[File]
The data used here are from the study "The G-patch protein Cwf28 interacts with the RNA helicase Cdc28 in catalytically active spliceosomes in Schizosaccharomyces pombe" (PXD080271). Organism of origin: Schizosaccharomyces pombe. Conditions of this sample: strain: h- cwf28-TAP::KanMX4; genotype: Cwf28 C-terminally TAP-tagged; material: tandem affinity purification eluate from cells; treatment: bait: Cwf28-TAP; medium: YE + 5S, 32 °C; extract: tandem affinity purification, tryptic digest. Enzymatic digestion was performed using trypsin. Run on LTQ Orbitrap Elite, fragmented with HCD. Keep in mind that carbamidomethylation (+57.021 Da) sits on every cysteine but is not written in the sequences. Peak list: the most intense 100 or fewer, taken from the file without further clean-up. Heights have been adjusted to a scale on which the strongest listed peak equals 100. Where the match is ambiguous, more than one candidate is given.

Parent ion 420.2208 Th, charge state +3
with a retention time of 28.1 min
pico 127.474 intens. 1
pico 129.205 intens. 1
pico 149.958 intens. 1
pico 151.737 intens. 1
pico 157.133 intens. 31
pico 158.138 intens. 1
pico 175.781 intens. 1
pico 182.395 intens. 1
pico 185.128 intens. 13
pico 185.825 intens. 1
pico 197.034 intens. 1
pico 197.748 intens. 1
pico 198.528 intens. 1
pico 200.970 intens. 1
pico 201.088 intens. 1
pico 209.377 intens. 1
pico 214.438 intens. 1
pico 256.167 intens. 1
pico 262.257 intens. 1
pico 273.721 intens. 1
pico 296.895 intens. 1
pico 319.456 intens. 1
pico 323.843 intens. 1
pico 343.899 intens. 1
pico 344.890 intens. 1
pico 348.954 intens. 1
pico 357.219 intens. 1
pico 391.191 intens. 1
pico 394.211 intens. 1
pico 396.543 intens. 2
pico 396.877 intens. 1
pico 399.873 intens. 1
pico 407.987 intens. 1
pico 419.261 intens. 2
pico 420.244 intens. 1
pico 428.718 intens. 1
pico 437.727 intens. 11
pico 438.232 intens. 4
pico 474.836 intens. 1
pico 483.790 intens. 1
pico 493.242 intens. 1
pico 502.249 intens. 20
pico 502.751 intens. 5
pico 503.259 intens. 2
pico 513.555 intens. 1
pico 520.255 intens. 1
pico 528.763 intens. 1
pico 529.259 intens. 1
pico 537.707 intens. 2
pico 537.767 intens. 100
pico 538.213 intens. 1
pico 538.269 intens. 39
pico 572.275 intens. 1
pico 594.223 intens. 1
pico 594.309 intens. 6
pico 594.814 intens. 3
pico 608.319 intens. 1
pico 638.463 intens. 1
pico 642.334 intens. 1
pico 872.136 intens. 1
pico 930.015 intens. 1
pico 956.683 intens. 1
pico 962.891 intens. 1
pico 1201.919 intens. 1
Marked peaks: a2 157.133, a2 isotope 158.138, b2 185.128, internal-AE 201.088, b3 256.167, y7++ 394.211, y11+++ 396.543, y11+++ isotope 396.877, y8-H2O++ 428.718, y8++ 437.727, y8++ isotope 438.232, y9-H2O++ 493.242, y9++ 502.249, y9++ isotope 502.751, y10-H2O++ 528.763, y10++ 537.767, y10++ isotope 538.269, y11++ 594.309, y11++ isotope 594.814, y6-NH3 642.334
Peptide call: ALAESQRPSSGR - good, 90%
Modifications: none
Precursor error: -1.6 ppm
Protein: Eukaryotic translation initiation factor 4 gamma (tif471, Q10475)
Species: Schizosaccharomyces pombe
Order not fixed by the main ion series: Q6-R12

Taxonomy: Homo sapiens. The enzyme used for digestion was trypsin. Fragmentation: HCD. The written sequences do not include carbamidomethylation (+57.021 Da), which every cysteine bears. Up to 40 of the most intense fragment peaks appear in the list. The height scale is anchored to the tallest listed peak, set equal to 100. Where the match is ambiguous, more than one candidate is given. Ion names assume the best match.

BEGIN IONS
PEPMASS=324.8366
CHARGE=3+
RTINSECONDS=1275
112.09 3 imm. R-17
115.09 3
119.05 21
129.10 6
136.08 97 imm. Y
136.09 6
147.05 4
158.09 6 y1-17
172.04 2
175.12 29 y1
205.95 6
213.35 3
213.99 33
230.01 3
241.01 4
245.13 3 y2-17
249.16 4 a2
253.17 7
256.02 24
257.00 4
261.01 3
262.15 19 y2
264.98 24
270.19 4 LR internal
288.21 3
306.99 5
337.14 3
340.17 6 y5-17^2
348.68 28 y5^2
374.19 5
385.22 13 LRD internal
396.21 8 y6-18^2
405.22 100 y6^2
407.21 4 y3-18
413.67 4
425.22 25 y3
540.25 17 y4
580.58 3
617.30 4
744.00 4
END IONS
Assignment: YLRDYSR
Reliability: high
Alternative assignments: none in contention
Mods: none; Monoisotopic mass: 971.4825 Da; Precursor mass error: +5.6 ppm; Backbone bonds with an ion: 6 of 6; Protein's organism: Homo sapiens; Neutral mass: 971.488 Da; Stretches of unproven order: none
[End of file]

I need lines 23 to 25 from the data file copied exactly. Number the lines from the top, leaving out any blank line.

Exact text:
pico 273.721 intens. 1
pico 296.895 intens. 1
pico 319.456 intens. 1